Telluride 2012: Marion Cotillard Comes to Town for Career Tribute and 'Rust and Bone' Premiere

Marion Cotillard
Ruven Afanador

After appearing in Ridley Scott's A Good Year opposite Russell Crowe, Cotillard drew raves -- and earned an Academy Award -- for her turn as Edith Piaf in Olivier Dahan's biopic about the performer, La Vie en Rose.

TELLURIDE, Colo. -- Jacques Audiard's French-language drama Rust and Bone, which stars French Oscar winner Marion Cotillard and Belgian up-and-comer Matthias Schoenaerts, had its North American premiere Saturday night. Cotillard was in town -- after taking four flights to get from Paris to Telluride -- to attend not only the screening but also an intimate dinner hosted by Sony Pictures Classics (which got involved with the film at the beginning of its production, long before its world premiere in Cannes back in May) as well as a career tribute given to her by the festival and moderated by THR's film critic Todd McCarthy.

The film itself was very well received here, as it has been overseas, and I think it has a very strong shot at scoring Oscar nominations for both best foreign language film (unless France instead submits the more widely-accessible but less artistically-ambitious The Intouchables) and best actress. If it does secure a best actress slot, Cotillard, a best actress winner for 2007's La vie en rose,  would become only the fifth woman -- after Isabelle Adjani, Penelope Cruz, Sophia Loren and Liv Ullmann -- to earn multiple acting noms for performances given in a foreign language. Schoenaerts, meanwhile, deserves every bit as much attention for his brooding and brutish performance, which -- like his work in last year's Bullhead, a best foreign language Oscar nominee from Belgium -- has earned him many comparisons to a young Marlon Brando. But the best actor category is jam-packed with big names this year, so he's a long shot.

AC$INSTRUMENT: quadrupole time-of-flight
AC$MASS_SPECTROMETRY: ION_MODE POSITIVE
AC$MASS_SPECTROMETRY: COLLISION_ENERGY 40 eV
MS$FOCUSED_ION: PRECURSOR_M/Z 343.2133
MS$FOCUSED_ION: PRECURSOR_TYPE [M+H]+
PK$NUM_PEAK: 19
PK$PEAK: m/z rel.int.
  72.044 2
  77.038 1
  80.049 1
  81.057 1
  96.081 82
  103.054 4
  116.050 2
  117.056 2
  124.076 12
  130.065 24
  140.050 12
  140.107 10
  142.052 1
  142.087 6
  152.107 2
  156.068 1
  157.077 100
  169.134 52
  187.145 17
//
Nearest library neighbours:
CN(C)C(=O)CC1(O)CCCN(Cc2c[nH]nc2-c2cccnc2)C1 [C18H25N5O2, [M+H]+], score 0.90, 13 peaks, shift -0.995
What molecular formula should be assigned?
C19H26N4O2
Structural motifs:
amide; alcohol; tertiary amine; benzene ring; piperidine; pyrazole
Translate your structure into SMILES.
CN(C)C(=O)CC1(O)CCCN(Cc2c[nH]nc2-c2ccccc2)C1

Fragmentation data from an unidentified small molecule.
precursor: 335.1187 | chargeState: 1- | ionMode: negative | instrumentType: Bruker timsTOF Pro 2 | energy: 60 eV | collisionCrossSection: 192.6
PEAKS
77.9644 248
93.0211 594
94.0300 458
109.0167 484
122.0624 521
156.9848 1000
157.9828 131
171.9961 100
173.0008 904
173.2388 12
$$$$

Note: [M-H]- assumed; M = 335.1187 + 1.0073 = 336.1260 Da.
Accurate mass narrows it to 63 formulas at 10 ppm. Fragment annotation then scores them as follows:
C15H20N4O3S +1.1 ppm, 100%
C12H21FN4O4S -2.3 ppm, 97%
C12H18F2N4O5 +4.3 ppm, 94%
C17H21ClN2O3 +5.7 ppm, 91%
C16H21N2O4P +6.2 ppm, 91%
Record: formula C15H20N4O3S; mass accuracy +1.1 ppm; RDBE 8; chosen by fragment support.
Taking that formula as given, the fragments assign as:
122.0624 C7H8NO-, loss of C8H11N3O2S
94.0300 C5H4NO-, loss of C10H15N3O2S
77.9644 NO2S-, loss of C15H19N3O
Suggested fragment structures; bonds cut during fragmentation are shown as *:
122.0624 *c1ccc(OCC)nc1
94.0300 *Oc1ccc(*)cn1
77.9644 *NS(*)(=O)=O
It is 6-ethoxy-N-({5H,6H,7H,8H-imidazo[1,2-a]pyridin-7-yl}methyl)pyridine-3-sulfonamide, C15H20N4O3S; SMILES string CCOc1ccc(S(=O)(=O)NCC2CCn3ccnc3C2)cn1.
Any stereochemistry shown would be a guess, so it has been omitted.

Audiard, who is best known for directing the widely-acclaimed French best foreign language Oscar nominee Un Prophet (2009), also co-wrote this film with Thomas Bidegain. It tells the story of two people, a whale trainer (Cotillard) and a frequently-unemployed single father who is staying with his sister and trying to make something of himself (Schoenaerts). They are both broken in different ways -- she physically (after experiencing a terrible accident at work) and he emotionally (he vents his internal rage and pays the bills by competing in illegal bare-knuckle streetfights). They first cross paths before her accident and his streetfights; then they reunite afterwards and find that they can make each other feel a little better.

Virtually every moment of the film is visually beautiful and poetic, but the two actors each have one scene that seems to me particularly worthy of highlighting. (Spoiler alert.) For Cotillard, the moment comes early in the film, when she awakens in an empty hospital room and discovers, to her horror, that her legs have been amputated and her life will never be the same. For Schoenaerts, the wait is a bit longer, but well worth it: near the end of the film, while Schoenaerts' character is spending time with his son and trying to prove to his sister that he is capable of being a responsible father, his son literally falls into a potentially deadly situation that requires the father to apply his physical strength for a truly important reason for perhaps the first time.

I sat next to Cotillard -- who, even on no sleep, is drop-dead-gorgeous -- for a chunk of the Sony Classics dinner, and we got to discussing, of all things, Ronald Reagan. I told her that I'm a lover of old movies -- she said that she is, as well -- and that while watching her hospital scene in Rust and Bone, I couldn't help but think of the moment in the 1942 film King's Row when Reagan awakens to discover that his legs have been amputated and shrieks, "Where's the rest of me?!" Everything about that moment of horror -- the initial look of confusion, the panicked realization, and the hysterical reaction -- reminded me a lot of her scene, so I had to know if she was familiar with it and/or regarded it as an inspiration. She told me that she had never heard of it before -- SPC co-chief Michael Barker, a film history buff in his own right, felt confident that Audiard had, though -- and was now fascinated to check it out, so I emailed her -- and am now sharing with you -- a YouTube clip that includes that scene, starting at the 1:04 mark.

For my money, Cotillard's scene -- and those that follow it and show her without her legs, which were achieved using CGI techniques that required her to wear a grey sock -- is every bit as good, and probably better.